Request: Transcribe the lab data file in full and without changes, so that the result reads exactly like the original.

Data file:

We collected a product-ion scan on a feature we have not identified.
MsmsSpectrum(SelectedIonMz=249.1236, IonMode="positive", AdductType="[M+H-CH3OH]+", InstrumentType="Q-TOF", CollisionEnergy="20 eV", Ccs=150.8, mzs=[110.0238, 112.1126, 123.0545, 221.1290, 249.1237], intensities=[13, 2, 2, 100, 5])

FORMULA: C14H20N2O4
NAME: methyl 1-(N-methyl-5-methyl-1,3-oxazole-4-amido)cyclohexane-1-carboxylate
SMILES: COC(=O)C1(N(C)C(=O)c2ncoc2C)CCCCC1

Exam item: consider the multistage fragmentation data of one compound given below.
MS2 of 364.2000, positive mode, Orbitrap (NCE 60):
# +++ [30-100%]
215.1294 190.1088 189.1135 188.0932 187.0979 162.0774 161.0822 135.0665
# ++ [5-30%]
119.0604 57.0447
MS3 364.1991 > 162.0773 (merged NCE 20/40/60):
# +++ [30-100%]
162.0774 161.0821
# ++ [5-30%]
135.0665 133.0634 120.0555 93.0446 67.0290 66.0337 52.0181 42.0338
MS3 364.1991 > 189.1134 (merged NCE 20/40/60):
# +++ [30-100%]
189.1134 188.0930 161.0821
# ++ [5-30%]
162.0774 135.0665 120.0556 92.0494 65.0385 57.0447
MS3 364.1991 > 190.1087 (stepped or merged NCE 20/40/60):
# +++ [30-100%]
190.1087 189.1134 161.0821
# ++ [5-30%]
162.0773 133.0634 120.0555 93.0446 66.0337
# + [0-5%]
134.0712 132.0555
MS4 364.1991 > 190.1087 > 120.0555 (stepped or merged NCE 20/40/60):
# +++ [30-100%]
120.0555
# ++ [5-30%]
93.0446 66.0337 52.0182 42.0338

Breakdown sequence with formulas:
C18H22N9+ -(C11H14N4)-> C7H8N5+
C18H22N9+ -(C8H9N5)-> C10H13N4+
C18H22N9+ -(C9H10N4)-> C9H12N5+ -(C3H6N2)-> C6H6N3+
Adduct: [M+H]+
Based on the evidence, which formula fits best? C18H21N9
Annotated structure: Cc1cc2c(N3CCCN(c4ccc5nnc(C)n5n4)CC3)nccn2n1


We collected a product-ion scan on a feature we have not identified.
MsmsSpectrum(SelectedIonMz=249.1236, IonMode="positive", AdductType="[M+H-CH3OH]+", InstrumentType="Q-TOF", CollisionEnergy="20 eV", Ccs=150.8, mzs=[110.0238, 112.1126, 123.0545, 221.1290, 249.1237], intensities=[13, 2, 2, 100, 5])

FORMULA: C14H20N2O4
NAME: methyl 1-(N-methyl-5-methyl-1,3-oxazole-4-amido)cyclohexane-1-carboxylate
SMILES: COC(=O)C1(N(C)C(=O)c2ncoc2C)CCCCC1

Exam item: consider the multistage fragmentation data of one compound given below.
MS2 of 364.2000, positive mode, Orbitrap (NCE 60):
# +++ [30-100%]
215.1294 190.1088 189.1135 188.0932 187.0979 162.0774 161.0822 135.0665
# ++ [5-30%]
119.0604 57.0447
MS3 364.1991 > 162.0773 (merged NCE 20/40/60):
# +++ [30-100%]
162.0774 161.0821
# ++ [5-30%]
135.0665 133.0634 120.0555 93.0446 67.0290 66.0337 52.0181 42.0338
MS3 364.1991 > 189.1134 (merged NCE 20/40/60):
# +++ [30-100%]
189.1134 188.0930 161.0821
# ++ [5-30%]
162.0774 135.0665 120.0556 92.0494 65.0385 57.0447
MS3 364.1991 > 190.1087 (stepped or merged NCE 20/40/60):
# +++ [30-100%]
190.1087 189.1134 161.0821
# ++ [5-30%]
162.0773 133.0634 120.0555 93.0446 66.0337
# + [0-5%]
134.0712 132.0555
MS4 364.1991 > 190.1087 > 120.0555 (stepped or merged NCE 20/40/60):
# +++ [30-100%]
120.0555
# ++ [5-30%]
93.0446 66.0337 52.0182 42.0338

Breakdown sequence with formulas:
C18H22N9+ -(C11H14N4)-> C7H8N5+
C18H22N9+ -(C8H9N5)-> C10H13N4+
C18H22N9+ -(C9H10N4)-> C9H12N5+ -(C3H6N2)-> C6H6N3+
Adduct: [M+H]+
Based on the evidence, which formula fits best? C18H21N9
Annotated structure: Cc1cc2c(N3CCCN(c4ccc5nnc(C)n5n4)CC3)nccn2n1